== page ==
Sharon Palmer: [00:37:05] Yeah these bowls are really trendy and I think that’s a great way to get a meal on the table. You know where you basically have a bowl with a wholegrain. It could be a cooked whole grain like brown rice or Quinoa or sorghum or farro and now you can find those grains already cooked if frozen if you don’t want to cook them in ahead of time. But really the the bowl concept where you have a whole grain you have a lot of vegetables whether it’s fresh vegetables or cooked vegetables and then you put a healthy plant protein on there like just canned chickpeas and then a flavorful sauce whether it’s you know a vinaigrette or a satay sauce or something. And there’s your meal. You know the young generation millennials just love eating like this but that’s a really easy way to get a healthy meal on the table. This idea of putting it all together in a bowl like that.
Mathea Ford: [00:37:57] That’s an awesome example. My last question I tried to ask everyone tell us about your favorite food?
Sharon Palmer: [00:38:04] Wow that’s a hard one because I love so many things. And I’m you know I’m just in love with seasonal local vegetables but I have to say tomatoes are way high up there for me especially because my garden I just started picking my own first heirloom tomatoes. I just can’t live without tomatoes. You know I switched when they’re not in season I switched to canned tomatoes but they just adds so much rich flavor and they’re so versatile whether it’s you know in salads, sandwiches, sauces, I just can’t, I can’t make it without tomatoes I think.
Mathea Ford: [00:38:39] I love tomatoes too. So, my sister is getting married and she’s like the she wants me to make Pekoe. That was her only request like make Pico because she loves it and we love tomatoes and onion and that flavor and…
Sharon Palmer: [00:38:54] It’s so good and so many traditional foods too. And tomatoes have such an interesting story because they came from South America, the Mayans are credited for first cultivating them and then when the Spanish explorers came they found them in and brought them to Europe and that’s how they ended up in Italy. Can you imagine Italy without tomatoes? And then they went through Asia through the Philippines and then it went through all the Middle East, they got to Africa and then the Europeans brought them back to North America with the colonists. So it is such an interesting food that just kind of made its way all around the world. Now it’s you can’t imagine so many cultures that without tomatoes in their diet, in their traditional food. Right? But it’s just an amazing plant.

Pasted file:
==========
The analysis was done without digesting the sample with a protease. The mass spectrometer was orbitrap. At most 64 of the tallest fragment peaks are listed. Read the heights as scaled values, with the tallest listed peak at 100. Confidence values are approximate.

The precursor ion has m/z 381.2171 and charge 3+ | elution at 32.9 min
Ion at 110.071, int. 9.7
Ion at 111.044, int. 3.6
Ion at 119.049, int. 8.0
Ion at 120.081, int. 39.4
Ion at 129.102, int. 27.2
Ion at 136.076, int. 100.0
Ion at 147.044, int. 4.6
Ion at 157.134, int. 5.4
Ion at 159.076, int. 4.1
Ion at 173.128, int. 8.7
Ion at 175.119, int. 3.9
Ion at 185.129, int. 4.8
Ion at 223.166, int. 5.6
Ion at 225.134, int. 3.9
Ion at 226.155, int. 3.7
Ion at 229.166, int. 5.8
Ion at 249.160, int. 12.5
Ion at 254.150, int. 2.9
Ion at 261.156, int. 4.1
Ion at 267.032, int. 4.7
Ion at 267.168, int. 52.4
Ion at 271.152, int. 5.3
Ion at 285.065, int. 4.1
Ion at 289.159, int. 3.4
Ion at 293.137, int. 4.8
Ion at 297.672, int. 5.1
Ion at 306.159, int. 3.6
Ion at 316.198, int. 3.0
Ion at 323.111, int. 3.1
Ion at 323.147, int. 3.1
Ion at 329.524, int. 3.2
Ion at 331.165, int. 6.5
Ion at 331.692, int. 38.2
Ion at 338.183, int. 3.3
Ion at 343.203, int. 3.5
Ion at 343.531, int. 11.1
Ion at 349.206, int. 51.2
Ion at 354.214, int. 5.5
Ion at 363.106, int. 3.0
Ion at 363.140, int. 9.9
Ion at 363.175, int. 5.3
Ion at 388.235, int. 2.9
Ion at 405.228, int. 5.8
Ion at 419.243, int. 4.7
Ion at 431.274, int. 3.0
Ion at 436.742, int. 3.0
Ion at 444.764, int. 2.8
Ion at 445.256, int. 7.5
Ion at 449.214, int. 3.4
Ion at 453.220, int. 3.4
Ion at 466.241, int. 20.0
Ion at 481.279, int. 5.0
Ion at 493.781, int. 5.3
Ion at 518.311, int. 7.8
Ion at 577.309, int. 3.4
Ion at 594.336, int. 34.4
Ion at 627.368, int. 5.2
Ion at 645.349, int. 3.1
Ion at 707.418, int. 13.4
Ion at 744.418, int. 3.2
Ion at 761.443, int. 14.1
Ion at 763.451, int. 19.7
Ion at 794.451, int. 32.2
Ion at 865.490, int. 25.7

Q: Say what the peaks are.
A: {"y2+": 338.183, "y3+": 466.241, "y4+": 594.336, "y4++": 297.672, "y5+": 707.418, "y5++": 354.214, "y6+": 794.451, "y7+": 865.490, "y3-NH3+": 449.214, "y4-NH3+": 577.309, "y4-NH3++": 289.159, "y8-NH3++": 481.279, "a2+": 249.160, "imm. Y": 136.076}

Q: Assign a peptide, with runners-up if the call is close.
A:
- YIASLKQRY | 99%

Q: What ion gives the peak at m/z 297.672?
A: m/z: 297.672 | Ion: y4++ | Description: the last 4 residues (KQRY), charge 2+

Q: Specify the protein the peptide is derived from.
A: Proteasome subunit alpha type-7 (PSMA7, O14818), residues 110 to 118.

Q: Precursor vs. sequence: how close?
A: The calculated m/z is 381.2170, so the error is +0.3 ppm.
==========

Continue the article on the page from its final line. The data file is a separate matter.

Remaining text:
Mathea Ford: [00:39:43] Well the great thing about tomatoes is they’re fairly easy to grow. So…
Sharon Palmer: [00:39:47] Yes. Yeah. Most places can grow tomatoes they like. If you have any kind of summer you know you can grow tomatoes. Yeah. Yeah.
Mathea Ford: [00:39:55] Perfect example. Well, Sharon thank you so much for being on the podcast today. It was a pleasure to have you on the show. I know my listeners have learned a lot about a plant based diet and the reasons to choose it including sustainability. If listeners want to connect with you what’s the best way to do that?
Sharon Palmer: [00:40:13] Well you can find a lot more information on my web site at sharonpalmer.com or the Plant Power Dietician. They both get you there. And I have a free newsletter you can sign up for on my site and I have lots of recipes and articles and free resources for dietitians as well. I have my books The Plant Power Diet and The Plant Powered for Life. You can find those on my site and you can follow me on social media. I’m very active there under Sharon Palmer RD. My Facebook is Sharon Palmer the Plant Power Dietitian. So, please follow me and if you need any resources I’m there for you.
Mathea Ford: [00:40:48] Thank you so much. Well, guys this has been another great episode of the Nutrition Experts Podcast. The podcast that is all about learning more so you can do more with nutrition in your life.
[00:40:58] You’ve just listened to an episode of the Nutrition Experts Podcast. Be sure to get more information about this week’s episode at www.NutritionExpertsPodcast.com. Tune in next time for another great conversation with a nutrition expert and expand your personal knowledge in the field of nutrition. One conversation at a time.
You Love Nutrition and You Love Hearing From The Experts!
Subscribe to get our latest content by email.